Category Archives: JCCM 2023

Total Psoas Area and Psoas Density Assessment in COVID-19 Patients Using CT Imaging – Could Muscle Mass Alteration During Intensive Care Hospitalization be Determined?

DOI: 10.2478/jccm-2023-0026

Background: Since its debut, as reported by the first published studies, COVID-19 has been linked to life-threatening conditions that needed vital assistance and admission to the intensive care unit. Skeletal muscle is a core element in an organism’s health due to its ability to keep energy balance and homeostasis. Many patients with prolonged hospitalization are characterized by a greater probability prone to critical illness myopathy or intensive care unit-acquired weakness.
Objective: The main aim of this study was to assess the skeletal muscle in a COVID-19 cohort of critically ill patients by measuring the psoas area and density.
Material and methods: This is a retrospective study that included critically ill adult patients, COVID-19 positive, mechanically ventilated, with an ICU stay of over 24 hours, and who had 2 CT scans eligible for psoas muscle evaluation. In these patients, correlations between different severity scores and psoas CT scans were sought, along with correlations with the outcome of the patients.
Results: Twenty-two patients met the inclusion criteria. No statistically significant differences were noticed regarding the psoas analysis by two blinded radiologists. Significant correlations were found between LOS in the hospital and in ICU with psoas area and Hounsfield Units for the first CT scan performed. With reference to AUC-ROC and outcome, it is underlined that AUC-ROC is close to 0.5 values, for both the psoas area and HU, indicating that the model had no class separation capacity.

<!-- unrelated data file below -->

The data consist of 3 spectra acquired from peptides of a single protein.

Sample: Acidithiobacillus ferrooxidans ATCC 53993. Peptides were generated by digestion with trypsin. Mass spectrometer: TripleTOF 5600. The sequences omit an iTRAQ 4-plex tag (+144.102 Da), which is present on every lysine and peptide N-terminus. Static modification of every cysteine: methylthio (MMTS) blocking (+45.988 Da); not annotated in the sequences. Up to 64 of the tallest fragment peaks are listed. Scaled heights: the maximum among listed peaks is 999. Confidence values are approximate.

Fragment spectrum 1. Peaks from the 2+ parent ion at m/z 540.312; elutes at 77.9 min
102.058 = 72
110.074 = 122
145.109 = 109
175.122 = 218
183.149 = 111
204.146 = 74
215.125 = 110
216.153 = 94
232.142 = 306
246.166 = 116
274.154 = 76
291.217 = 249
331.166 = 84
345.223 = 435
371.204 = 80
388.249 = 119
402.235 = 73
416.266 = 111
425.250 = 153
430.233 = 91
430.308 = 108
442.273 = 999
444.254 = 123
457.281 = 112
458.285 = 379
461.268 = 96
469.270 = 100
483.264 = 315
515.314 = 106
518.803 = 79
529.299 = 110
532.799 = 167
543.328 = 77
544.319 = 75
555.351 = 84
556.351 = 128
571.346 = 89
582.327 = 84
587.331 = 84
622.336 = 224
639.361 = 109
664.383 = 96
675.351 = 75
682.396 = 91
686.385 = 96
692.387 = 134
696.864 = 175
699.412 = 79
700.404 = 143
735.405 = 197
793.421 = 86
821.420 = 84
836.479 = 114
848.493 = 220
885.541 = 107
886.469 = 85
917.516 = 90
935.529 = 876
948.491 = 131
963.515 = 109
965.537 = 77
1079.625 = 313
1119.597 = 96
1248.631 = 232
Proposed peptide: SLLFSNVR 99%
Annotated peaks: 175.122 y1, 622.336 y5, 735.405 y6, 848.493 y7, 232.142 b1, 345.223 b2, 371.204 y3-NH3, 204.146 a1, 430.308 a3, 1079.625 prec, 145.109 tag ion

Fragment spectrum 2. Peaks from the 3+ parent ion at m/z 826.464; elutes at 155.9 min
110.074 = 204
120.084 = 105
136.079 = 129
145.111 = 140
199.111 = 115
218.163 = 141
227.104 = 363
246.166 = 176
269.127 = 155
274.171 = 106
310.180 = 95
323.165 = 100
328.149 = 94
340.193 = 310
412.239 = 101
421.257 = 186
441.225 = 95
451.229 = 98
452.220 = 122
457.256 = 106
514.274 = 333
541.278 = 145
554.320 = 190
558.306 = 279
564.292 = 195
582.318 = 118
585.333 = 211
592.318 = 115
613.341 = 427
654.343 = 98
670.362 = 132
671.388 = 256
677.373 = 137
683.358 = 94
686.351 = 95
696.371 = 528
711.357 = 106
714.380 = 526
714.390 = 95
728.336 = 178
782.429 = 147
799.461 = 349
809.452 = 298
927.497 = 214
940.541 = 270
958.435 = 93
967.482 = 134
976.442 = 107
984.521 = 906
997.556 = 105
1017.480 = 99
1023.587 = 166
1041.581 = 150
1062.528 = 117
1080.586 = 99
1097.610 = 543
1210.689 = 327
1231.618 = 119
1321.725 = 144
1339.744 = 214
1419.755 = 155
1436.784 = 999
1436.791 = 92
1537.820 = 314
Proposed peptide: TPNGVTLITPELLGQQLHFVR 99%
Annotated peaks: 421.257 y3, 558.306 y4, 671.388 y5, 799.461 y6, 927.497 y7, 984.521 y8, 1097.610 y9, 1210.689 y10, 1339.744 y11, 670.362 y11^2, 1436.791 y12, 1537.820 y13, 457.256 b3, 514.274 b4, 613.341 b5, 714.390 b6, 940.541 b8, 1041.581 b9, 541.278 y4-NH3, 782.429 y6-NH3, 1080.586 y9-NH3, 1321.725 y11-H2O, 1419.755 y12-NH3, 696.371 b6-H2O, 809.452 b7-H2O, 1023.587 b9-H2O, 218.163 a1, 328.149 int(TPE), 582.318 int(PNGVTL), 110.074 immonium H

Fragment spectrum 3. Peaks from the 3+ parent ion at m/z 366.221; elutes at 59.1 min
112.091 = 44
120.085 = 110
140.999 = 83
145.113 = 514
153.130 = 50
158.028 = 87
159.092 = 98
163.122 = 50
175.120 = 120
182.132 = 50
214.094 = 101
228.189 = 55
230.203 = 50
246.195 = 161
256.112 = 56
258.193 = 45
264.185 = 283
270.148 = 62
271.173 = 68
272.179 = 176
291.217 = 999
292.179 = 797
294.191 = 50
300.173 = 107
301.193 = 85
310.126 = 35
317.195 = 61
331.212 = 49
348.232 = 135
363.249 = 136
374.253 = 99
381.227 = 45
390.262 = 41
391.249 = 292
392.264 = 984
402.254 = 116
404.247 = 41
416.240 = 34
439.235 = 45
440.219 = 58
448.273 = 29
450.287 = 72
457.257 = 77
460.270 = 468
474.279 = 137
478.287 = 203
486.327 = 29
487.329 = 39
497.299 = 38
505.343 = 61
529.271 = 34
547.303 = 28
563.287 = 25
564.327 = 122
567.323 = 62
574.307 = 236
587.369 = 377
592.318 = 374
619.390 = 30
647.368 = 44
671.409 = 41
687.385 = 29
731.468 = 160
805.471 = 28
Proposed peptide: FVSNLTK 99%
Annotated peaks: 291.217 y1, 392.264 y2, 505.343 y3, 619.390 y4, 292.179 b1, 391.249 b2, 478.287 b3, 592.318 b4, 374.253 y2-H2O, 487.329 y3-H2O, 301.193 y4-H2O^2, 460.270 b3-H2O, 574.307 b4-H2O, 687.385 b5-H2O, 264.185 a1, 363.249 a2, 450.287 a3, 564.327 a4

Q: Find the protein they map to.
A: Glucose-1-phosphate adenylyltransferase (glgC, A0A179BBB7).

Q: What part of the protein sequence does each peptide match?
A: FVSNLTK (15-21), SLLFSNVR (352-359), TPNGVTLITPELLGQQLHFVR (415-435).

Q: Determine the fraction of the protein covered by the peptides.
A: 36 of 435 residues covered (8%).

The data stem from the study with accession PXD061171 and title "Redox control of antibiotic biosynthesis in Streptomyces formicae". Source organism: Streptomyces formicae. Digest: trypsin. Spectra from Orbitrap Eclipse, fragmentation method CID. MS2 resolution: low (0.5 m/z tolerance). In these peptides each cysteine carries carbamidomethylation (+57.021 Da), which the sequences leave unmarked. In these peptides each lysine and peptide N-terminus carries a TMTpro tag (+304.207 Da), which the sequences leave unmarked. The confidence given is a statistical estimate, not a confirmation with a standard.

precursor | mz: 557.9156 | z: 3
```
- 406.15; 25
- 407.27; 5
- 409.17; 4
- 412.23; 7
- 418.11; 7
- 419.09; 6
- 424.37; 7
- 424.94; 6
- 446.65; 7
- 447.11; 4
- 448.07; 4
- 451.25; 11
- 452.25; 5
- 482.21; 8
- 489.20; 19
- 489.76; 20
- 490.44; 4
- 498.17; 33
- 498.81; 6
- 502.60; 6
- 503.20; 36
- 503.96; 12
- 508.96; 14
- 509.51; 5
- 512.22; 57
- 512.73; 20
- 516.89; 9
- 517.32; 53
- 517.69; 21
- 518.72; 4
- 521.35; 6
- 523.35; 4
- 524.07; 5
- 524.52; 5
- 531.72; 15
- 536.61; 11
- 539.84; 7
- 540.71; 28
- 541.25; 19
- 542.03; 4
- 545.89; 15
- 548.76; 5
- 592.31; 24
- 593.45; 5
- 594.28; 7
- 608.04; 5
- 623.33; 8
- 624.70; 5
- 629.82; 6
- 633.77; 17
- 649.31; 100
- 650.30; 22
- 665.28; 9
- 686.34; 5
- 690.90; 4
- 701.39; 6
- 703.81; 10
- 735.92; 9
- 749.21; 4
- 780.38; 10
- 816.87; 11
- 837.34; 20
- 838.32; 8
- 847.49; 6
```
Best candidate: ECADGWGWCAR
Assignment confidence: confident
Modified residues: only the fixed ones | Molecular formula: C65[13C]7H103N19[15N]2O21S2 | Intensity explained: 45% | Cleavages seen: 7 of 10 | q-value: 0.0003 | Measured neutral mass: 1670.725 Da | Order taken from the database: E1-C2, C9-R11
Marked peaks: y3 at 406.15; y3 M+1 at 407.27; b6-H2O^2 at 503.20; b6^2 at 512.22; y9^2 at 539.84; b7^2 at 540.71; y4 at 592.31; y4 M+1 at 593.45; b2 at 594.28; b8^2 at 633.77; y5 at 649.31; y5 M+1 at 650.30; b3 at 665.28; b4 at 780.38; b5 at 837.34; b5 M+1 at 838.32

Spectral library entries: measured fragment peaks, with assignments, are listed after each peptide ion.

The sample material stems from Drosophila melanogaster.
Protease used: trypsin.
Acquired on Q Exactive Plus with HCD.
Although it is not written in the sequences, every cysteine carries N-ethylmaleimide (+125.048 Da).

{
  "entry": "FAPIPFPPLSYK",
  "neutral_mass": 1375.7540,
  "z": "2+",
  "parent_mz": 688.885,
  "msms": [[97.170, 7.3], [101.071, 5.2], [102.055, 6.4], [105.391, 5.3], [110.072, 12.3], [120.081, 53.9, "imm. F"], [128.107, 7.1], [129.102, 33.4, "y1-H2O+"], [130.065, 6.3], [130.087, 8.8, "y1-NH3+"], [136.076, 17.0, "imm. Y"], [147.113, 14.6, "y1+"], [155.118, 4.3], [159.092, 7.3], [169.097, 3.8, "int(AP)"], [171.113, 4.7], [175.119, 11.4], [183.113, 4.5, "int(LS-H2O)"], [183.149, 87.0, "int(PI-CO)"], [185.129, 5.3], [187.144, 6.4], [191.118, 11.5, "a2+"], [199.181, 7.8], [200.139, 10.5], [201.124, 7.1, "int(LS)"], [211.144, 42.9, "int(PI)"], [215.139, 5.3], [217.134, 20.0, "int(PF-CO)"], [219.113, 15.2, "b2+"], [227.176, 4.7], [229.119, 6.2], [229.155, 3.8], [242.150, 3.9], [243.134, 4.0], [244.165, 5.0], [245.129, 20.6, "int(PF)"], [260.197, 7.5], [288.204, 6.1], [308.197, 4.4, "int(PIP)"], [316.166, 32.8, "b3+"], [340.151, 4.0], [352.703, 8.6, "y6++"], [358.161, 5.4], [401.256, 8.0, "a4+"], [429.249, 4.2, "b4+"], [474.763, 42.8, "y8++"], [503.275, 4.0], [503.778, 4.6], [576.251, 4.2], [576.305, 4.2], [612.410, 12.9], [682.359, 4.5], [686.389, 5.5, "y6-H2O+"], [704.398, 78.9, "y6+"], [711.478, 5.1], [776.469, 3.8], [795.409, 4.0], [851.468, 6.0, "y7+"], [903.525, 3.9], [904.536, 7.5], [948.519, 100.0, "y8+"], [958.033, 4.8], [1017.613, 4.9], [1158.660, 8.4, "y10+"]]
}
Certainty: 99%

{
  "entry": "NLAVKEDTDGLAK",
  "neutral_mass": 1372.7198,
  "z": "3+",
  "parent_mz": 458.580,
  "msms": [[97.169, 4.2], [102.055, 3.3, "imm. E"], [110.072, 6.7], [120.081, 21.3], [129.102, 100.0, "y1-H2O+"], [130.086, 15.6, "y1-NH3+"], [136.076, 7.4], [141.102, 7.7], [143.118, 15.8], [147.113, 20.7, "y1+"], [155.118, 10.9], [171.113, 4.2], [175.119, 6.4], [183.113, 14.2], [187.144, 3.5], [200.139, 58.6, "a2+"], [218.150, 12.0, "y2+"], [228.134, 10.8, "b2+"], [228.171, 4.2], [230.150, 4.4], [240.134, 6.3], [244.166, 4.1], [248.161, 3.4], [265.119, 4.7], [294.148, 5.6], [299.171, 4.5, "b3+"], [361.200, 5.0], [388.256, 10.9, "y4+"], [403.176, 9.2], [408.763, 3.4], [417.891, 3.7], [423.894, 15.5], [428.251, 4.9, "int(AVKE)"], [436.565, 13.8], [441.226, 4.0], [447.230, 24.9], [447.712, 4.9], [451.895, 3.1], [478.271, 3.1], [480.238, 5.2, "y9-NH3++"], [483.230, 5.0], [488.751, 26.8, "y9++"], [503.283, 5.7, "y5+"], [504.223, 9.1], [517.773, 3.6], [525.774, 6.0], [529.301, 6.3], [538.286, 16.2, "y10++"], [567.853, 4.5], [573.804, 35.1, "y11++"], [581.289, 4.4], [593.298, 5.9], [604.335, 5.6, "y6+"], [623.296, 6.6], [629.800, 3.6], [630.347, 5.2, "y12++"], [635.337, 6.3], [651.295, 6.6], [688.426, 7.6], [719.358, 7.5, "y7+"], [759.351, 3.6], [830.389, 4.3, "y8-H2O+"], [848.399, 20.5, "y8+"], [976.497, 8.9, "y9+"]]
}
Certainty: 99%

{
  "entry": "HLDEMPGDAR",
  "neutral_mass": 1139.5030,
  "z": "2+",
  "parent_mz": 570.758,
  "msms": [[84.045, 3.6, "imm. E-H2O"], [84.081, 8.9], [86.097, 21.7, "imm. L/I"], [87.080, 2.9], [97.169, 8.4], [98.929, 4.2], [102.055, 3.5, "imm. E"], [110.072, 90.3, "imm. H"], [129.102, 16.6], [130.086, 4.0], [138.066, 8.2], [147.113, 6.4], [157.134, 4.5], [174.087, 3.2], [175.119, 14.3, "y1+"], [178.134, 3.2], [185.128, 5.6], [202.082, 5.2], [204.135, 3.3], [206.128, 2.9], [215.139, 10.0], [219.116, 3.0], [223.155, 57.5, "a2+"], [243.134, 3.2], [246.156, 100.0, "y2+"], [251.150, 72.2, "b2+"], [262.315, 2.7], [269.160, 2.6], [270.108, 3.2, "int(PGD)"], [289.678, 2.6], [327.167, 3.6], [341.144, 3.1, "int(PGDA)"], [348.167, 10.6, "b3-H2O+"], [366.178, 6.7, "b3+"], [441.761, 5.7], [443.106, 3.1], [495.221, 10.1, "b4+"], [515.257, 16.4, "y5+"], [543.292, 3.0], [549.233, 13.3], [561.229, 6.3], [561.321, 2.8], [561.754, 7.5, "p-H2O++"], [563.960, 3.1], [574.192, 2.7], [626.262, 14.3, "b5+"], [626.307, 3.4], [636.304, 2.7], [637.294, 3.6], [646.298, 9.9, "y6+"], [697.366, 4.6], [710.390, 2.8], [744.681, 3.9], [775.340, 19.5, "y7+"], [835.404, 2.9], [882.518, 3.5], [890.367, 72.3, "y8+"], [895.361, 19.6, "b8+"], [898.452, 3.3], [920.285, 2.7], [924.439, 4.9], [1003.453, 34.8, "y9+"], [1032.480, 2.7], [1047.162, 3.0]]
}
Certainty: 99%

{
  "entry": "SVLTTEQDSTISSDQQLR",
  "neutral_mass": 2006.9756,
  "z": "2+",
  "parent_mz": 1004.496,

Conclusion: The study suggested that over a short period, the psoas muscle area, and the psoas HU decline, for both the left and the right sight, in adult COVID-19 patients in ICU conditions, yet not statistically significant. Although more than two-thirds of the patients had a negative outcome, it was not possible to demonstrate an association between the SARS-COV2 infection and psoas muscle impairment. These findings highlight the need for further larger investigations.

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A Retrospective Cohort Study of Traumatic Brain Injury in Children: A Single-Institution Experience and Determinants of Neurologic Outcome

DOI: 10.2478/jccm-2023-0027

Introduction: Traumatic brain injury (TBI) has become a significant cause of death and morbidity in childhood since the elucidation of infectious causes within the last century. Mortality rates in this population decreased over time due to developments in technology and effective treatment modalities.
Aim of the study: This retrospective cohort study aimed to describe the volume, severity and mechanism of all hospital-admitted pediatric TBI patients at a university hospital over a 5-year period. Material and
Methods: This was a single-center, retrospective cohort study including 90 pediatric patients with TBI admitted to a tertiary care PICU. The patients’ demographic data, injury mechanisms, disease and trauma severity scores, initiation of enteral nutrition and outcome measures such as hospital stay, PICU stay, duration of mechanical ventilation, mortality, and Glasgow Outcome Scale (GOS) were also recorded. Late enteral nutrition was defined as initiation of enteral feeding after 48 hours of hospitalization.
Results: Of the 90 patients included in the cohort, 60% had mild TBI, 21.1% had moderate TBI and 18.9% had severe TBI. Their mean age was 69 months (3-210 months). TBI was isolated in 34 (37.8%) patients and observed as a part of multisystemic trauma in 56 (62.2%). The most commonly involved site in multisystemic injury was the thorax (33.3%). The length of hospitalization in the late enteral nutrition group was significantly higher than that in the early nutrition group, while the PICU stay was not significantly different between the two groups. The multiple logistic regression analysis found a significant relationship between GOS-3rd month and PIM3 score, the presence of diffuse axonal injury and the need for CPR in the first 24 h of hospitalization.